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Hundreds of Gloucestershire's troubled families being helped to turn lives around

By jrmaidment  |  Posted: March 25, 2014

Hundreds of Gloucestershire's troubled families being helped to turn lives around

Councillor Paul McLain, cabinet member for children and young people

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An innovative programme designed to help Gloucestershire’s most troubled families break out of the vicious circle of crime, anti-social behaviour and truancy is going from strength to strength.

The Coalition Government launched its Troubled Families initiative at the start of 2013 with the stated aim of trying to turn the lives of 120,000 families around by the end of 2015.

Gloucestershire committed to help 900 of the county’s most problematic families, calling its own programme Families First.

And performance data published by the authority shows that the county council’s scheme is thriving.

In the first quarter of 2013/14 there were 322 families actively engages in the Families First initiative.

And that figure grew to 443 by the second quarter.

However, the reach of the programme has continued to expand with 660 families involved as of the third quarter of 2013/14.

The county council is expecting to reach its target for the year of helping 750 families when the final batch of data is published for the final quarter of 2013/14.

A family is eligible for the Families First scheme if an adult is on out of work benefit, children are not attending school, children are involved in crime and anti-social behaviour and if a family is of high cost to public services, for example if they use drug and alcohol misuse services.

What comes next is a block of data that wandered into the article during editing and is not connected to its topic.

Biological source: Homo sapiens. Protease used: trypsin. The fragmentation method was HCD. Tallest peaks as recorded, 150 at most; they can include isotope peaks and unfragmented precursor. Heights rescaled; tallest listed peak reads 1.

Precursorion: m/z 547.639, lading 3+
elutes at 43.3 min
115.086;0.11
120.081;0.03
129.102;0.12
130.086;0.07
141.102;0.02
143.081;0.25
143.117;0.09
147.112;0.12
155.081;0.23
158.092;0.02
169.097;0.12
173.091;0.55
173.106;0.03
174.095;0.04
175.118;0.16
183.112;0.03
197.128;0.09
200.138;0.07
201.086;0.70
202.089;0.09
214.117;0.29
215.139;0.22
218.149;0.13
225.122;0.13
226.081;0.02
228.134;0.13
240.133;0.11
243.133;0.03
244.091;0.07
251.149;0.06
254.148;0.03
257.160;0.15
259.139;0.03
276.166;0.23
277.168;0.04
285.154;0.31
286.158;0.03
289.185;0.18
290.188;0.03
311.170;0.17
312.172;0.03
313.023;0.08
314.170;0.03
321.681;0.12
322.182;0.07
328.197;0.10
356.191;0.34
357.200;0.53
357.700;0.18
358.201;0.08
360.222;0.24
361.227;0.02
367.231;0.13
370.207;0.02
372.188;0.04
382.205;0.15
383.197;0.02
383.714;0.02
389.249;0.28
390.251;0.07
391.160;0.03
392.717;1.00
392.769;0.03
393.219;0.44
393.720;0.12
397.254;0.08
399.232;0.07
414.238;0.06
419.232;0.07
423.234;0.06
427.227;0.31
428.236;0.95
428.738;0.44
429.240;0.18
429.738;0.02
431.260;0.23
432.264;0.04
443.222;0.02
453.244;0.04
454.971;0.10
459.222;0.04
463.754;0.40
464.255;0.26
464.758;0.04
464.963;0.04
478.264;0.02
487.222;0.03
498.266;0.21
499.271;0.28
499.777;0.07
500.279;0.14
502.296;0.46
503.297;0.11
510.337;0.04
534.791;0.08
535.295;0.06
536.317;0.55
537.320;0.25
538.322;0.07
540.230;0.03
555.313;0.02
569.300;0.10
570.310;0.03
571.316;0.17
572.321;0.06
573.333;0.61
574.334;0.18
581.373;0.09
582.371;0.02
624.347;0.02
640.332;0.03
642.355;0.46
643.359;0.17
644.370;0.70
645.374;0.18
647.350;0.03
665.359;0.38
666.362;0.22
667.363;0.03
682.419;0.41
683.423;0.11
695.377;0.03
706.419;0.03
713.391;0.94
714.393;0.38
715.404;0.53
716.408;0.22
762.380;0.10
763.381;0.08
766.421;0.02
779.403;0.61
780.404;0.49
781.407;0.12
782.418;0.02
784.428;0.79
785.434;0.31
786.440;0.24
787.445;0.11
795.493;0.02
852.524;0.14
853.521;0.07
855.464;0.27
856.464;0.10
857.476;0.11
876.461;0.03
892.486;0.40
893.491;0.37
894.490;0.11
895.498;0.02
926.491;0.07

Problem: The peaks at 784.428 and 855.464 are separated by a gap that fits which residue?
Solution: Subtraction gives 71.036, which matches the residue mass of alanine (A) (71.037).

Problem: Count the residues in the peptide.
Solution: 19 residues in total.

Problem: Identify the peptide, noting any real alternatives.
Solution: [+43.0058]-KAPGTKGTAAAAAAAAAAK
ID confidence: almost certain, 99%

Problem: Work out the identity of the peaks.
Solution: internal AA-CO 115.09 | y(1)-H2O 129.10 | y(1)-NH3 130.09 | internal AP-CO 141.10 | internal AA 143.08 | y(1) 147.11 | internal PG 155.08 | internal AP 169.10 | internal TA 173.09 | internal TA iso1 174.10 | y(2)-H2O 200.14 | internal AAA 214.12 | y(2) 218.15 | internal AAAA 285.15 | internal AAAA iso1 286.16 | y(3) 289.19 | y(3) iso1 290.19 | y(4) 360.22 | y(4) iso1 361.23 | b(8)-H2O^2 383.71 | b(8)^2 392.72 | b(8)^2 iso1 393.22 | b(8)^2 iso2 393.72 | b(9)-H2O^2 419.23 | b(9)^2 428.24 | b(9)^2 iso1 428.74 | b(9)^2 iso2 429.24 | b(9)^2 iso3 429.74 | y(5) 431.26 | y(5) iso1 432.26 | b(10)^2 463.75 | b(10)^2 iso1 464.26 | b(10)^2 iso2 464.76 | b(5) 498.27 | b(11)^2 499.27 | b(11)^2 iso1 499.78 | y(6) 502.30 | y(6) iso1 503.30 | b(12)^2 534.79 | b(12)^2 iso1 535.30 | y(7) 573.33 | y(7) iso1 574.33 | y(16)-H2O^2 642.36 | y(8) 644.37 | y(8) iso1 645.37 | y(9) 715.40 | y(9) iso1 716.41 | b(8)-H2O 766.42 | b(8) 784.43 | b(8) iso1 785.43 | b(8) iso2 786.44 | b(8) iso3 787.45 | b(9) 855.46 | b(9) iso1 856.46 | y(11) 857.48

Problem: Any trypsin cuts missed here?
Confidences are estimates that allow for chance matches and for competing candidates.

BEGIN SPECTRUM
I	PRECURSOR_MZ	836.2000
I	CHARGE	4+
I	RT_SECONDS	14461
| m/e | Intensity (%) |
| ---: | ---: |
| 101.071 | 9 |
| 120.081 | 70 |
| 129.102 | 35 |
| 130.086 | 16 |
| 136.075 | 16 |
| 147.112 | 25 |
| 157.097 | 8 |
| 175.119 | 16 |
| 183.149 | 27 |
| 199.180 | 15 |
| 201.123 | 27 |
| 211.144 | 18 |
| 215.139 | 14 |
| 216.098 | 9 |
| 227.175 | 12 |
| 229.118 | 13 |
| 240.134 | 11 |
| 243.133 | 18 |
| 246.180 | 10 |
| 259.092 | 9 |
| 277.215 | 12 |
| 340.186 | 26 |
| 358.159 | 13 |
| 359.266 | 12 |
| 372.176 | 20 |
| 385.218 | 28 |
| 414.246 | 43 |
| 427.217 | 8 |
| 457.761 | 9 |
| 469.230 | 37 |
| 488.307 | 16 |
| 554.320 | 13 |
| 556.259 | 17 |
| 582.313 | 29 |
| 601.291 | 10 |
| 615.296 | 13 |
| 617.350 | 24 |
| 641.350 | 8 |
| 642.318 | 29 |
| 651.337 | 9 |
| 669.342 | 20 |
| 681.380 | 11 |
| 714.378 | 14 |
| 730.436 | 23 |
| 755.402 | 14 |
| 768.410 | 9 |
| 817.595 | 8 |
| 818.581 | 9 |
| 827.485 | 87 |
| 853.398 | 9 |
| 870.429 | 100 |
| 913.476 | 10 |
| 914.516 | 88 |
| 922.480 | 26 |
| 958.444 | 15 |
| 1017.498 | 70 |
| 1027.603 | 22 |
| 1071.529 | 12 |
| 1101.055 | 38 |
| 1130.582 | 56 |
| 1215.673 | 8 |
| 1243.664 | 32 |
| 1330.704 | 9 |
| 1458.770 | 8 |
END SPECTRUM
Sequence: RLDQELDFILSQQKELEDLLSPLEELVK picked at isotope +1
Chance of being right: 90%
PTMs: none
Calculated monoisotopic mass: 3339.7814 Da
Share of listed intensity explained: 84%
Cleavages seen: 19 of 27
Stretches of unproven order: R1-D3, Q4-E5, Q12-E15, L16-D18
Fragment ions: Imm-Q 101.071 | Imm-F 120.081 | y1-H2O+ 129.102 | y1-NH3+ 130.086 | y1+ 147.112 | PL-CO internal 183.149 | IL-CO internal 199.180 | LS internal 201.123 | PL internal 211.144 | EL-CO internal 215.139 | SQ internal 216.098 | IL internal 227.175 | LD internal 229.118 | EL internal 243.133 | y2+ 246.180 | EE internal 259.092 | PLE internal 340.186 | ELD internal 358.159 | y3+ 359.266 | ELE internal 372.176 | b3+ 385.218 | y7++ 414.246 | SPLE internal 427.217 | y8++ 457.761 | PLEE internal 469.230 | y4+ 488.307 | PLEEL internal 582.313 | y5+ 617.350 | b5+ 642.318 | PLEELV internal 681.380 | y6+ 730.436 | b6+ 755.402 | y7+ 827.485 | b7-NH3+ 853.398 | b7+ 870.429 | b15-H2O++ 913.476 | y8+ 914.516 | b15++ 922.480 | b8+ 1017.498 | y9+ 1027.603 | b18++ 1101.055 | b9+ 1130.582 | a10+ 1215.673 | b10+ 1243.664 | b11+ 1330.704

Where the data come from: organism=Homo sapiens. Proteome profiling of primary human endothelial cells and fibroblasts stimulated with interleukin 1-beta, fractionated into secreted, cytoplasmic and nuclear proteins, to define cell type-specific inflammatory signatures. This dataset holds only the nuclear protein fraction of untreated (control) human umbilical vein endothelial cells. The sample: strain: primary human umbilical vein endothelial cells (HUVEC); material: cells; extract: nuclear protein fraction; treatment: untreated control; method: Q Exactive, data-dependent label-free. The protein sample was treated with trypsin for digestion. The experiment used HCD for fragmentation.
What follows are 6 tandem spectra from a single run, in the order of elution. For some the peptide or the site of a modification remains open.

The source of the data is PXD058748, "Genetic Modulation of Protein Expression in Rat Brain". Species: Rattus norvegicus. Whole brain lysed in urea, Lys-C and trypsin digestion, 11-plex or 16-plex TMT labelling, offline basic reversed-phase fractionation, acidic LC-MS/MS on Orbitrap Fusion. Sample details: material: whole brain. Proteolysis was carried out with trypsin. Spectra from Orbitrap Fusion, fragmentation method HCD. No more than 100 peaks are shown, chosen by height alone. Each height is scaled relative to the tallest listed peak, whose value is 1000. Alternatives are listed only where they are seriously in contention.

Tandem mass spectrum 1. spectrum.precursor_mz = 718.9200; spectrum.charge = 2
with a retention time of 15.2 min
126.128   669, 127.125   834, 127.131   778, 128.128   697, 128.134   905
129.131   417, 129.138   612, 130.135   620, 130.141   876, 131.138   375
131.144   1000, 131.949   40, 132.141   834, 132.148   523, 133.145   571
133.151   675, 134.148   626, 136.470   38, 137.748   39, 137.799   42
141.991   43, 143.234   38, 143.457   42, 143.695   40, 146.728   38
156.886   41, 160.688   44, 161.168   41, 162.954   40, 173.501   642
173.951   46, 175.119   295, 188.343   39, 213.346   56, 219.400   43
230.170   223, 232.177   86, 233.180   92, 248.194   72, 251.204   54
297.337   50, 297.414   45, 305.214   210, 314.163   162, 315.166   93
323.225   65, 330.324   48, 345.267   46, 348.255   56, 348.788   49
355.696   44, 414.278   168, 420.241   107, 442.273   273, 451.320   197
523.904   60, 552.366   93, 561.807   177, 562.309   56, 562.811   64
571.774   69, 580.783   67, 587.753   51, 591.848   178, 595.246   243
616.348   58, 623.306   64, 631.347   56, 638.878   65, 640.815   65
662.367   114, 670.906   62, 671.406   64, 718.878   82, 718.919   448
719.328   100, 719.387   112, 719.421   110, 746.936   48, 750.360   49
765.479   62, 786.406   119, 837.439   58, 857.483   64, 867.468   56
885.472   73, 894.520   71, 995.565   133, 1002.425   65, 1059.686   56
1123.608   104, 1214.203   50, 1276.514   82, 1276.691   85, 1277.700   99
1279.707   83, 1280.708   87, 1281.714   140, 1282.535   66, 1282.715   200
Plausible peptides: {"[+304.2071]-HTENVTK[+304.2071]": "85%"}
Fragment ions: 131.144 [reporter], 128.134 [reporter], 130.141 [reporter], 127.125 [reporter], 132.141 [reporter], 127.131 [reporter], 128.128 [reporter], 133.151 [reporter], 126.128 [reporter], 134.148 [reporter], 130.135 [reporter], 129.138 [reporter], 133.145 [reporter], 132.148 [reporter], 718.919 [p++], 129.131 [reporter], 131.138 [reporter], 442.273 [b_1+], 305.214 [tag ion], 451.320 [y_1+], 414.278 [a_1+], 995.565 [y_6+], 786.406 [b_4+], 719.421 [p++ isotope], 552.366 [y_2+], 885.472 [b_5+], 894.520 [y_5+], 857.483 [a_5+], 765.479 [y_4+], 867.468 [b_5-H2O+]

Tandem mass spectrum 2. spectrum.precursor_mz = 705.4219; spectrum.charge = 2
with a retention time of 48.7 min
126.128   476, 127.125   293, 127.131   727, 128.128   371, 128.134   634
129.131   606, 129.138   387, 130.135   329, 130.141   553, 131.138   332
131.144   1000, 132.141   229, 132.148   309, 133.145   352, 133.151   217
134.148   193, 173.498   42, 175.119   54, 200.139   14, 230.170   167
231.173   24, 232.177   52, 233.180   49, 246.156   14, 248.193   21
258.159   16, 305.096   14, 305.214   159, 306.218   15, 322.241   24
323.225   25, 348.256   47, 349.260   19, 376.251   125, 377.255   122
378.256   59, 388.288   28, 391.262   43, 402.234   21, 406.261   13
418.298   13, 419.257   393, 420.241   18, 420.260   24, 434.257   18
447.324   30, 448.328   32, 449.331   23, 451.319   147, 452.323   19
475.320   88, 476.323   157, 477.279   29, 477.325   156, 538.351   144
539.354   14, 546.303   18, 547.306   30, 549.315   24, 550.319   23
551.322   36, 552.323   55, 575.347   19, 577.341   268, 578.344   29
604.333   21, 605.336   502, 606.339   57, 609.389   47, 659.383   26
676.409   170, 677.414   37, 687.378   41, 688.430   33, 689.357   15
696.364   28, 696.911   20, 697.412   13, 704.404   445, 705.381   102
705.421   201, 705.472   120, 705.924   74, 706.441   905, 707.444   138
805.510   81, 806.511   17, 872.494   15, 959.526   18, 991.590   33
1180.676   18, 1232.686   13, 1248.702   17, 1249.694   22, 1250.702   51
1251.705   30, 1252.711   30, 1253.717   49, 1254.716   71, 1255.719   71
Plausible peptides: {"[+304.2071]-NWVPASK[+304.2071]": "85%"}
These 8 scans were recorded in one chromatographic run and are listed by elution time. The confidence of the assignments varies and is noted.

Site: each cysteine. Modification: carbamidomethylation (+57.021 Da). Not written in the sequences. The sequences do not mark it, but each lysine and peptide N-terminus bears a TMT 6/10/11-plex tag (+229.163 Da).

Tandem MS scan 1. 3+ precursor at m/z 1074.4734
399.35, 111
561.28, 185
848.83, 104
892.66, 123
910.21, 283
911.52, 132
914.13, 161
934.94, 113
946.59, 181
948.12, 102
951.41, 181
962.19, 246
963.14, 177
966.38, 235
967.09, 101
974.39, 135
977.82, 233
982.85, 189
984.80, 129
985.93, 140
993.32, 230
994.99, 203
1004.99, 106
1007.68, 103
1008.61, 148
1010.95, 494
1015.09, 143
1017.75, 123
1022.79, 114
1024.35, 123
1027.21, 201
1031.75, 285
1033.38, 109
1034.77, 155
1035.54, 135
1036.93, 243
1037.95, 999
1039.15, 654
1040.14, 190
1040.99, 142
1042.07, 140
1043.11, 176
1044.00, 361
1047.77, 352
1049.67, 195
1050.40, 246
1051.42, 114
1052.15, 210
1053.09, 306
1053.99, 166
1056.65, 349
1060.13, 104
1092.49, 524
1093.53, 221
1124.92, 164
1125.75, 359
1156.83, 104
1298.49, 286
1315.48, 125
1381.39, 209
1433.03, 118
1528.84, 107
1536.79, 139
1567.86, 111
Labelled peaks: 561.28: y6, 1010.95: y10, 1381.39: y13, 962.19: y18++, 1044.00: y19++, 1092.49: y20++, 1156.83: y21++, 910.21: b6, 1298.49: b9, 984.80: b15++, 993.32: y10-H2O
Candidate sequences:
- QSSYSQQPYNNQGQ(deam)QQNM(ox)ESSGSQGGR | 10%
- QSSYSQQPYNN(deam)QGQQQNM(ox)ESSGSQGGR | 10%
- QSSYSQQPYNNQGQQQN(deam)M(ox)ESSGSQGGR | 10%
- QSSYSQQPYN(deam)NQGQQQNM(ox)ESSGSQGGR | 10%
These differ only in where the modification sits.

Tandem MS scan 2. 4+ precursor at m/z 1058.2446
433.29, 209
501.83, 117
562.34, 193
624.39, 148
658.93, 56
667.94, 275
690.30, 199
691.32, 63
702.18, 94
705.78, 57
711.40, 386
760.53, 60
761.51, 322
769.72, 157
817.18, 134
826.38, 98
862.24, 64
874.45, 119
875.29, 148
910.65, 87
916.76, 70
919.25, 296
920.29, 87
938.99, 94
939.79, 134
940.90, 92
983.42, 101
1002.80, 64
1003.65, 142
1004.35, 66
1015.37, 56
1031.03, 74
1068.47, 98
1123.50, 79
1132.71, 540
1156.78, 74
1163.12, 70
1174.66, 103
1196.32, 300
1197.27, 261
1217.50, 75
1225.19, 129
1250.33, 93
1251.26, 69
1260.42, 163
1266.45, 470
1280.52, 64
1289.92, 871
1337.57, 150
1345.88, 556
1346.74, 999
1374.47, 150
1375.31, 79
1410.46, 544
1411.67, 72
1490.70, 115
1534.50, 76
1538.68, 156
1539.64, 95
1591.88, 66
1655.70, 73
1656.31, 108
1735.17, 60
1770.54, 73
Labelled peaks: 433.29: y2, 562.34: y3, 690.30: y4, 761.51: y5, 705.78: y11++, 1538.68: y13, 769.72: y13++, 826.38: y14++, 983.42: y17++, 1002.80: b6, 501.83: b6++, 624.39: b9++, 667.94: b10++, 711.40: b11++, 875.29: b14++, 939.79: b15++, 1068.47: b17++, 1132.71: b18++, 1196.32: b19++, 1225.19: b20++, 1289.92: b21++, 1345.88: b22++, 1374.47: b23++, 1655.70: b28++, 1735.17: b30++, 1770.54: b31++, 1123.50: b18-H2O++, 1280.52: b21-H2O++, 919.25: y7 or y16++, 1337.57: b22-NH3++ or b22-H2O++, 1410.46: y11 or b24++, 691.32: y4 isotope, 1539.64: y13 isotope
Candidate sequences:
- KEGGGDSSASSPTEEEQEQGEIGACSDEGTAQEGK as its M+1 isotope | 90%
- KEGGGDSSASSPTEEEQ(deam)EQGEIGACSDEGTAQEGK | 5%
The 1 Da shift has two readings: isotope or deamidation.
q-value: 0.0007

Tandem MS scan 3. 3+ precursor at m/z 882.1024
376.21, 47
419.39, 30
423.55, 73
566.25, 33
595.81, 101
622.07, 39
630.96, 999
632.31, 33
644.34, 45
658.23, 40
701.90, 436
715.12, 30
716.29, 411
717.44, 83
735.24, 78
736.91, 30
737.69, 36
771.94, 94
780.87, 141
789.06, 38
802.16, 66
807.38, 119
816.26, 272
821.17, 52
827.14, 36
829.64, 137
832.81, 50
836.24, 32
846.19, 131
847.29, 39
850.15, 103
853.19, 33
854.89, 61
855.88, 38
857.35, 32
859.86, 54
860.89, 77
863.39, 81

The county council’s scheme has seen a great deal of success in helping reduce offending and improving school attendance with the families it is involved with.

In the first quarter of 2013/14 it helped 14 families in this area, growing to 111 in the second quarter and to 142 by the third quarter, according to provisional figures.

The number of families officially turned around by the programme in Gloucestershire grew from 27 in the first quarter to 154 in the third quarter.

Councillor Paul McLain, cabinet member for children and young people and strategic commissioning, said: "The good work we're doing with Families First is earning us national recognition which is not only a great tribute to the team, but more so to the families themselves.

“Families First is less expensive in the long term and helps people before they reach crisis point, giving vulnerable children in Gloucestershire a better life and keeping them safe."

The Government committed to its Troubled Families initiative after research showed the UK’s 120,000 most problematic families cost taxpayers £9 billion a year.

And £8 billion of that was traditionally spent on reacting to the problems they cause and experience while only £1 billion was spent on interventions to help address long term problems.

The Government hopes investing in preventative work will help reduce the first part of the equation.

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